Wednesday, August 8, 2012

No-Fee Change Counting And Human Happiness

This may be the slightest tip I've ever offered. But if you, like me, are really into change counting machines, it's important stuff.

Since age six, I've kept my change in the same Goofy Grape "Funny Face" container (GGFFC) , and never felt a call to update that. Funny Face (holy crap, there's actually a web site) was the far better alternative to Kool-Aid which, like other superior technologies (ala Betamax), lost out to superior marketing. It's obviously been a while, gauging by the brand's proud tout of "Sugar Sweetened!" prominently atop the label.

But I digress. For years, I've sought out those big change counting machines when my GGFFC filled up, though I never saw the point of paying a fee for the service (they should pay you; everybody needs change!). There were a joyful few years when Waterhouse banks appeared everywhere with free change counting machines. Best of all, they offered prizes if you correctly guessed your total (a bank clerk, noticing my anxiety, once offered to give me the tiny plastic toy football even though I'd guessed wrong. I indignantly refused; as this would make a mockery of the spirit of the change counting game).

But the bank changed policy, allowing only customers to count for free. Feeling boxed in, with a badly overflowing GGFFC, I resorted to one of those supermarket Coinstar machines - the industrial green, fee-charging, non-guessing-game-playing, ubiquitous and unfun Walmartish alternative. But here's the thing: while they charge a fee for cash redemption, you can choose redemption via gift card for free (Coinstar's gift card "partners" pay the fee for you). And Amazon's a partner. And Amazon credit is like cash. Woo!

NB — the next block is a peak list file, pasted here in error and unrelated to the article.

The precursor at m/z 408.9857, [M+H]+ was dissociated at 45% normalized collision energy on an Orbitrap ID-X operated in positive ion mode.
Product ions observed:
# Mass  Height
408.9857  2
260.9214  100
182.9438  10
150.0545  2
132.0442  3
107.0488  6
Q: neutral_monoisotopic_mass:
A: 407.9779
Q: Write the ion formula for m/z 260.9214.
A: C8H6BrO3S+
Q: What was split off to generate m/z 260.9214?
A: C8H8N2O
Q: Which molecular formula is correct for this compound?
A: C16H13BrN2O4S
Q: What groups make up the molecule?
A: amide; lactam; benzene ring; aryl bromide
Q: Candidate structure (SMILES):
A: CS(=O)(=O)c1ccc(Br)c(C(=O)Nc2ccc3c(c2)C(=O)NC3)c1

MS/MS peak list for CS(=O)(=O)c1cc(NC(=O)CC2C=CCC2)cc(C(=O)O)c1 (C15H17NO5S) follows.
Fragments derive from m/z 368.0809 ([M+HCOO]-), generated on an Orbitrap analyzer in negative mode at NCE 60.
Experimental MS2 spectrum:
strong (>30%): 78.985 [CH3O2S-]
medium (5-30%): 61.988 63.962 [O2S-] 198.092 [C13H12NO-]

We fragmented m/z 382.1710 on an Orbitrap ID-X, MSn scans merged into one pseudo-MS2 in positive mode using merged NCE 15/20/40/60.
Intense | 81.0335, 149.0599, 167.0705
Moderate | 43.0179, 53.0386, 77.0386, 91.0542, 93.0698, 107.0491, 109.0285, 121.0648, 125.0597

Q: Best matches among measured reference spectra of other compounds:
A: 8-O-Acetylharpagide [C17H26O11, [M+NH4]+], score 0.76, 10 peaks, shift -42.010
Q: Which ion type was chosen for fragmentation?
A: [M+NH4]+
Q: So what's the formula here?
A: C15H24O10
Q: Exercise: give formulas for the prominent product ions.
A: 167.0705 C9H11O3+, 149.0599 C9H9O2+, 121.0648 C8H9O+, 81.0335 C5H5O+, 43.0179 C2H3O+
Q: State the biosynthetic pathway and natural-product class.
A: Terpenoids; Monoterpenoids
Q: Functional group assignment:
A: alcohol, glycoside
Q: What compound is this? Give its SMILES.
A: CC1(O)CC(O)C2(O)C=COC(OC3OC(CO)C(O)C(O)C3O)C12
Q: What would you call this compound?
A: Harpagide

So this, people, is my tip: always opt for Amazon gift certificate when using Coin Star machines.

And, if you're like me, don't forget to bask in the paradox at the conclusion of the process, when the clerk hands you currency plus some change, and you mischievously contemplate running that change back through the machine. That sublime moment is what it's really all about for me (though dumping out all the clattering coins is also awfully great).

Another weird thing I'm into: I really like typing within excruciating interfaces. For example, searching for programs to DVR by selecting letters one at a time via my TV remote control. Or text messaging on dumb phones.

These things bring me inexplicable joy. Not sure why. But that's what made me realize how completely arbitrary preference always is...and, therefore, how easily preference can be "hacked" to produce happiness and eliminate stress.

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